You've got to interpret it. Does this person have to be a carrier? What kind of trait do you think this is?

Dominant? Does this look like autosomal dominant to you?

Yep? Oh, not all the kids have the trait in the first generation, and if this was dominant, they'd all have it? What's a possible genotype for this person?

Mutant over plus. And, these kids could be mutant over plus.

This could be plus over plus, and this could be plus over plus, mutant over plus, plus over plus, mutant over plus, and plus over plus would be one possibility. On average, what fraction of the kids should get the trait? About half the kids, right? So, let's see what characteristics we have here. We see the trait in every generation.

On average, half the kids get the trait.

Half of the offspring of an affected individual are affected.

What else? Males and females? Roughly equal in males and females?

Sorry? One, two, three, four, five to two. So, it's a 5:2 ratio?

Oh, in the offspring it's a 2:1 ratio. So, this is like Mendel.

You see this number and you say, OK, 2:1. Isn't that trying to tell me something? Not with six offspring. That's the problem is with six offspring, 2:1 might be trying to tell you 1:1.

And it is. If I had a dominantly inherited trait where there's a 50/50 chance of each offspring getting the disease and it was autosomal, not sex linked, there would be very good odds of getting two males and one female because it happens: flip coins and it happens. So, you have to take that into account, and here you see what else we have. Roughly equal numbers of males and females, they transmit equally, and unaffecteds never transmit.

This would be the classic autosomal dominant trait.

Right, here this mutant would go mutant over plus, mutant over plus, plus over plus, mutant over plus, plus over plus, plus over plus, and you'd see here that three out of the five here, and one, two, three out of the six there: that's a little more than half but it's small numbers here, right? This is a classic autosomal dominant as in the textbooks. Yes? Turns out not to make too much of a difference. It turns out that there's lots of genome that's on either. And so, it is true that males are more susceptible to certain genetic diseases.

So, it'll be some excess, but it won't matter for this.

Now, in real life it doesn't always work so beautifully.

We'll take an example: colon cancer. There are particular autosomal dominant mutations here that cause a high risk of colon cancer.

People who have mutations in a certain gene, MLH-1, have about a 70% risk of getting colon cancer in their life.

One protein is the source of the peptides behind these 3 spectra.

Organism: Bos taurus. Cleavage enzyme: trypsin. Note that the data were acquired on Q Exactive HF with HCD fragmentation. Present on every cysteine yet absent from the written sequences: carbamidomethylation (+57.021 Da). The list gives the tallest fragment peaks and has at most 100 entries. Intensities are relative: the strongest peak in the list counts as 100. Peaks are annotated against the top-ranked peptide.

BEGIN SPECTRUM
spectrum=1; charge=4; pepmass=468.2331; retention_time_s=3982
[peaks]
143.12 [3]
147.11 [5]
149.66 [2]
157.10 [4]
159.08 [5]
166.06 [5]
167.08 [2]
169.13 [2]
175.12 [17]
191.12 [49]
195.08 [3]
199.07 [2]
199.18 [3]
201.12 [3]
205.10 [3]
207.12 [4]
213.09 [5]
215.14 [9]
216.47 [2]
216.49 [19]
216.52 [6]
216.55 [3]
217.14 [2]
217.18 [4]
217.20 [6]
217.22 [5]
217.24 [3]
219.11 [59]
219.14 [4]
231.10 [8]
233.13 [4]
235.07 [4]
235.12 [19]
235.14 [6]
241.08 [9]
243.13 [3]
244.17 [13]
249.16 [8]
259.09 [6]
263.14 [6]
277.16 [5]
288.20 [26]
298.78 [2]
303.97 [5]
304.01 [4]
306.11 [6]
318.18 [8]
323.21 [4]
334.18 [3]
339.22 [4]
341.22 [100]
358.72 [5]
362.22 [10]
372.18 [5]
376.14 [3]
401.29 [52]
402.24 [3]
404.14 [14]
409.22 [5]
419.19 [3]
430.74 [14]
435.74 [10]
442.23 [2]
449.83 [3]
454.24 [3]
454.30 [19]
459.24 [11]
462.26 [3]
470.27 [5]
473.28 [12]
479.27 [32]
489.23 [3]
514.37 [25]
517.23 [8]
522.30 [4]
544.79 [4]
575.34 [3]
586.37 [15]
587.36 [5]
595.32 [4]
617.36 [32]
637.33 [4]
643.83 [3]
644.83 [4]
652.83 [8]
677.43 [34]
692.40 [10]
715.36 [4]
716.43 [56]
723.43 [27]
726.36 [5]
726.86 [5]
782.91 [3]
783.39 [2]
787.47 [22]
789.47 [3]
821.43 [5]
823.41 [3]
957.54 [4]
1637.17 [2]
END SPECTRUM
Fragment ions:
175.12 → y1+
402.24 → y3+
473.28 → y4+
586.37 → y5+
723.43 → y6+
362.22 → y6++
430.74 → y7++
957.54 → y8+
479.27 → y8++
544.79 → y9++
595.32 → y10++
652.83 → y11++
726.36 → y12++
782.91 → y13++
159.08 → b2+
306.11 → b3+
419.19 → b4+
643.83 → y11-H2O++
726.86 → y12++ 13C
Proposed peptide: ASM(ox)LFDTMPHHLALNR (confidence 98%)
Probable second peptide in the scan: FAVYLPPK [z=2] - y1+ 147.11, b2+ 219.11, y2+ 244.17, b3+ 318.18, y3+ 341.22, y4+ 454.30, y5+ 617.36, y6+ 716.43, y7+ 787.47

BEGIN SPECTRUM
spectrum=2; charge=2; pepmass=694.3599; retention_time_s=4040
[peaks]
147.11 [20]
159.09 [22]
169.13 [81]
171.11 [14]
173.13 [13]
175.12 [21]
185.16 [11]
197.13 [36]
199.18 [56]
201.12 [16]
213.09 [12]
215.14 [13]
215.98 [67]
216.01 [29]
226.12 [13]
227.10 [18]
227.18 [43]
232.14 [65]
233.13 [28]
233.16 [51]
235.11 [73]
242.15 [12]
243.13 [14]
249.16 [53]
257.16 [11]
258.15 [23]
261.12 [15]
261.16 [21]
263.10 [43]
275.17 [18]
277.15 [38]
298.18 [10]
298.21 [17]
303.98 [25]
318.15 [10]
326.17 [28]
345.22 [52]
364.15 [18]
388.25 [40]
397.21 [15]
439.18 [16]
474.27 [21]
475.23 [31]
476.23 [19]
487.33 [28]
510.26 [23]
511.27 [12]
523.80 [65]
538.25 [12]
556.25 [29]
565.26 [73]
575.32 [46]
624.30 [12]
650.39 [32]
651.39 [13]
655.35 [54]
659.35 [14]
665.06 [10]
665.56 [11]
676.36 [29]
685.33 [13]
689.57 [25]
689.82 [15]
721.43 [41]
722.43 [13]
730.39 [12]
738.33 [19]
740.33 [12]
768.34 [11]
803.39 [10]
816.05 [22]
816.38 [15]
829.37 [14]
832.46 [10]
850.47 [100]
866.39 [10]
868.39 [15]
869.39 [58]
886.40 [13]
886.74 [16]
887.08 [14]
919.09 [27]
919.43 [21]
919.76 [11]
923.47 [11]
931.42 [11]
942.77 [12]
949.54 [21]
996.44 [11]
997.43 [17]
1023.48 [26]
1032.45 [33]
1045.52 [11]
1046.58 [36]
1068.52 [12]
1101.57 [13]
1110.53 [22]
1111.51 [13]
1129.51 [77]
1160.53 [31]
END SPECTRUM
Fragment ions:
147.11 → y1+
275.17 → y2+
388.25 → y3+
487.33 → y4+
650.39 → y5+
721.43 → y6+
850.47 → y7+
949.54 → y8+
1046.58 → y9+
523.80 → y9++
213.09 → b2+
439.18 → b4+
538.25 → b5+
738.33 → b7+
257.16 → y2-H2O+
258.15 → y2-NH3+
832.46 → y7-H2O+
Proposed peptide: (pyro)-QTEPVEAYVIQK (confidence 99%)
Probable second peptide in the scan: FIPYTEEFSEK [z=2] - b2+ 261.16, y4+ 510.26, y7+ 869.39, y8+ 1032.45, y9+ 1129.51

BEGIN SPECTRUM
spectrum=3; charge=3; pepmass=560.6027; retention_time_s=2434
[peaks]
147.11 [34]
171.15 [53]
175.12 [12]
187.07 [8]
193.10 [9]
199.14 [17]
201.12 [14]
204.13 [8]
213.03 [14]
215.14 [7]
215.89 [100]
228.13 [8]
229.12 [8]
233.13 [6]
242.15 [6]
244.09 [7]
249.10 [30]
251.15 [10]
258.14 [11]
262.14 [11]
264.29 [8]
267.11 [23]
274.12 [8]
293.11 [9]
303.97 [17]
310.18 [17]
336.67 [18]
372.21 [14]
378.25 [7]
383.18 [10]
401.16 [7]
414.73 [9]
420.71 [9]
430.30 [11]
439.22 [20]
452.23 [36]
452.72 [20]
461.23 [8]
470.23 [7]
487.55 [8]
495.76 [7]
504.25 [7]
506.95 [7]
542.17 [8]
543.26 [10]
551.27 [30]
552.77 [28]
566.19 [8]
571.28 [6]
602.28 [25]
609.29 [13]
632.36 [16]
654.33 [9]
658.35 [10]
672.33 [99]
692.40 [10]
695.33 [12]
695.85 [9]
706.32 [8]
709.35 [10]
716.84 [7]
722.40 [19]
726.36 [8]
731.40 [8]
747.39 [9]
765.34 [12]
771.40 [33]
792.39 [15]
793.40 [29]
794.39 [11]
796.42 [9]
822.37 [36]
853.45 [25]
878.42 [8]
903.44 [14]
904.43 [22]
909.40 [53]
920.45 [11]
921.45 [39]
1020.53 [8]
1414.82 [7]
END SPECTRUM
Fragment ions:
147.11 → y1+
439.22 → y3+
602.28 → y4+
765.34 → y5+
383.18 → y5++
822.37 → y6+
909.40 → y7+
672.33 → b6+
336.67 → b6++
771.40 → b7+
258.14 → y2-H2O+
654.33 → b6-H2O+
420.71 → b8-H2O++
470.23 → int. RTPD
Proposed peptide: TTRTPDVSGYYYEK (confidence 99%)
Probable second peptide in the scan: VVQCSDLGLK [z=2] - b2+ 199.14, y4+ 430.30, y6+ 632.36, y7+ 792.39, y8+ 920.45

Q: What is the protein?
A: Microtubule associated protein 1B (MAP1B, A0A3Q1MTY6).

But notice, it's not 100%. You might have incomplete penetrance.

Incompletely penetrance means not everybody who gets the genotype gets the phenotype. Not all people with the M over plus genotype show the phenotype. Once you do that, it messes up our picture colossally, because, tell me, how do we know that this person over here is not actually M over plus.

Maybe they're cryptic. They haven't shown the phenotype.

And maybe, it'll appear in the next generation. That'll screw up everything. It screws up our rule about not transmitting through unaffected, it screws up the rule about not being shown in every generation, and it will even screw up our 50/50 ratio because if half the offspring get M over plus, but only 70% of that half show the phenotype, then only 35% of the offspring will show the phenotype. Unfortunately, this is real life.

When human geneticists really look at traits, many mutations, most except the most severe are incompletely penetrant.

And so you have to really begin to gather a lot of data to demonstrate that you're dealing with an autosomal dominant trait that's incompletely penetrant. And then there are other issues.

There's a gene on chromosome number 17 called BRCA-1, mutations in which predisposed to a very high risk of breast cancer but only in women. Males carry the mutation and do not have breast cancer. There are other mutations that do cause breast cancer in males. Males have breast tissue, and can have breast cancer, but the one on chromosome 17 does not. And so, there you would only see this transmitted through females.

It would skip into males without showing a phenotype, etc. So, in real life, life's a bit more complicated.

All right, so autosomal dominance. Now, let's take one more pedigree.